The results of the United Kingdom referendum shouldn’t be “stunning,” “shocking” or “astonishing.” Perhaps, the majority of the British voters actually chosen to cast ballots in their best interests and in the only way available to them?

The dismissive attitudes toward “populist” or “anti-establishment” sentiments on both sides of the Atlantic is often patronizing, the voters are either ignorant racists or unable to understand the consequences of their choices.

But for this majority, those who voted to leave the European Union, not to grasp the horrible reality of what they have done either a lie or disenfranchisement must be involved.

The lie.

The origin of economic globalization has a starting date: 1986. Representatives from 123 countries met in Uruguay to redefine the rules for international trade, tariffs, labor and commerce among other things. The negotiation ended in 1994 and led to the creation of the World Trade Organization. The WTO offered a simple promise: a rising tide lifts all boats.

The pledge wasn’t true, at least not for the next few decades. In the West, the advantages of the global economy benefits a few. The vast majority of Europeans and Britons paid a high price. In a globalized world, it’s difficult for a low-skill worker, no matter how hard he works, to make a living because someone else, in some far corner of the world, can make the product more cheaply. Income has shrunk for working families — and the middle class.

advertisement | advertise on newsday

There is little wonder then why there is such resentment against politicians who supported or were blind to the consequences of the trade policies. Wasn’t it their job to carefully evaluate the impact of the transformation and manage the transition smoothly by spreading the costs in a more equal way?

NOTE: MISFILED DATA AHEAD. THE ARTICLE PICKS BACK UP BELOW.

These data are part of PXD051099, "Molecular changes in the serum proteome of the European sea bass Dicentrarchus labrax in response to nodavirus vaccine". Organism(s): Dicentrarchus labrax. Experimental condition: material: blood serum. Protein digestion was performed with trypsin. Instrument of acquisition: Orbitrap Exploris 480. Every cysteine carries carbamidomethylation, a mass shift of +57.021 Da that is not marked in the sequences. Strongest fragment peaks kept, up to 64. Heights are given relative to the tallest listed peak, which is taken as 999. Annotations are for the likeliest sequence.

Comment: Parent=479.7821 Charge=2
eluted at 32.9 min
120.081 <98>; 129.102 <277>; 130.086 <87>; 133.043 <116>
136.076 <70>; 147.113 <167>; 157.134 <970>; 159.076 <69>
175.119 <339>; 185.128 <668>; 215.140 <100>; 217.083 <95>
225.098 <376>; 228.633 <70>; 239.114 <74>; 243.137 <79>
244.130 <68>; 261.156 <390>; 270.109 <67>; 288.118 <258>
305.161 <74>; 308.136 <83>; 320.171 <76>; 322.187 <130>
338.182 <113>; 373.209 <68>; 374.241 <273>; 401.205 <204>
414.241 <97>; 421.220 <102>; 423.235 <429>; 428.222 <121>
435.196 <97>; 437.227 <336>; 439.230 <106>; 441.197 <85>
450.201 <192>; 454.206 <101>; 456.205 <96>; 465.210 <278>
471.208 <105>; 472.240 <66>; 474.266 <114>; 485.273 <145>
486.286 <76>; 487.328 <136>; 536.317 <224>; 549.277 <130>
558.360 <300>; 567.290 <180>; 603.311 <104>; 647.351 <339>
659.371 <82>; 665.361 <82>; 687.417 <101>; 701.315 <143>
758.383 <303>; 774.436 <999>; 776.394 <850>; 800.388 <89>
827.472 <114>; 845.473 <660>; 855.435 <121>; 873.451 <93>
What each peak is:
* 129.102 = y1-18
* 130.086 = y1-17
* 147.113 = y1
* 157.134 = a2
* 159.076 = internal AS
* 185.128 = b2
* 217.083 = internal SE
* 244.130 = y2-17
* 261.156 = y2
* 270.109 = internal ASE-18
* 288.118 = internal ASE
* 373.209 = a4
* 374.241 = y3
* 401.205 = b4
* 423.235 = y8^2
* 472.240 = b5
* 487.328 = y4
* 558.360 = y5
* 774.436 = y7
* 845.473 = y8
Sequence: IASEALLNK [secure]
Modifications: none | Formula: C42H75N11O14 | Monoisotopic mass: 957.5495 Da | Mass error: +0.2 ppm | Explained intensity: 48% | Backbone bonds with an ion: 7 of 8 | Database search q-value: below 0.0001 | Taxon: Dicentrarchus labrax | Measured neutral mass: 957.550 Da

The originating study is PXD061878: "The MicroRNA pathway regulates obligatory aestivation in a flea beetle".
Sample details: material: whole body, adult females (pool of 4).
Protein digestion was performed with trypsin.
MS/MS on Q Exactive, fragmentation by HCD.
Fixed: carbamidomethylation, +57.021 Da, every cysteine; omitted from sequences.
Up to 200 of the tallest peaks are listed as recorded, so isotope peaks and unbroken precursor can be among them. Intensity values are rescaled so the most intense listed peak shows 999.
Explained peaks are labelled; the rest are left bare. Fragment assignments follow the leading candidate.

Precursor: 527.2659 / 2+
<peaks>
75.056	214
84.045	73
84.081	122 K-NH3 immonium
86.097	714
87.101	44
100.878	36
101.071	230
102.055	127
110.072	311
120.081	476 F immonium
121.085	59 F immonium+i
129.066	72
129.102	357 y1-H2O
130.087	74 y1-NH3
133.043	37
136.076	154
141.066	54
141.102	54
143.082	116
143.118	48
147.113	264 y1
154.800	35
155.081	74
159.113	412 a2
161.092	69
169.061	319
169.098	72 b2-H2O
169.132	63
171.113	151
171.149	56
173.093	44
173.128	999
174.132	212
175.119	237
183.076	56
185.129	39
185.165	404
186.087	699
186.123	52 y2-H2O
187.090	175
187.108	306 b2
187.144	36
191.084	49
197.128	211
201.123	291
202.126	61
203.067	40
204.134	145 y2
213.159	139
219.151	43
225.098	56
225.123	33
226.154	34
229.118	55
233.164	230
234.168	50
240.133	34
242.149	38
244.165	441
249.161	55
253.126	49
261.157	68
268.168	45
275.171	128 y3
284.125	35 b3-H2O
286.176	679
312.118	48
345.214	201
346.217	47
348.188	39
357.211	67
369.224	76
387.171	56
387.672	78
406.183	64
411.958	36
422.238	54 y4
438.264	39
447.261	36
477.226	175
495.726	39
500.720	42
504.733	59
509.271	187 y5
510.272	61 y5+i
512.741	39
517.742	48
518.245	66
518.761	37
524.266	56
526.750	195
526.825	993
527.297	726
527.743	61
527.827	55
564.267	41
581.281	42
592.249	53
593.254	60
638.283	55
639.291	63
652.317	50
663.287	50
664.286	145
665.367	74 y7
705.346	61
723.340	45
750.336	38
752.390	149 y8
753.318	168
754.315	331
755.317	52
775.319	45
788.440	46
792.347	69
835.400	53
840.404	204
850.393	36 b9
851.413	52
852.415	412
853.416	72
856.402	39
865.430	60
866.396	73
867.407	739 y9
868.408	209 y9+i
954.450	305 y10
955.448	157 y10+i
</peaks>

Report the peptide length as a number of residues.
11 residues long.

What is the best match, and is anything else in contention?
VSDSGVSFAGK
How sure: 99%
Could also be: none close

The disenfranchisement.

Preserving democracy in an interconnected word means global institutions must be capable of including more people in the democratic process. But for many Europeans, Brussels, the seat of government for the EU, is just a grey and bureaucratic capital somewhere in the middle of the Old Continent. As a unified political entity, Europe is still an unrealized project. Too many feel the absence of a direct link between the local and the super-national level amid the absence of common fiscal, defense and immigration policies. It’s difficult to explain the advantages of being part of a larger Europe to those who do not see direct membership benefits in their lives.

In the UK, the word bureaucrat is dubbed “Eurocrat” and in January a wave of resentment hit the kingdom when, in response to the immigration crisis in Greece, some EU leaders proposed a quota system that would have brought tens of thousands refugees to the island. It was perceived as a violation of the Britian’s sovereignty.

So dismissing the voter’s fears or anger leads to the results that are shook world markets. Voters cast ballots for those who seemed more willing to recognize their anxieties. Sermons and lectures will not prevent the populist tide from rising.

And, as we now should know, a rising tide actually sinks many boats. Especially political ones.

Roberto Capocelli is an intern in Newsday Opinion.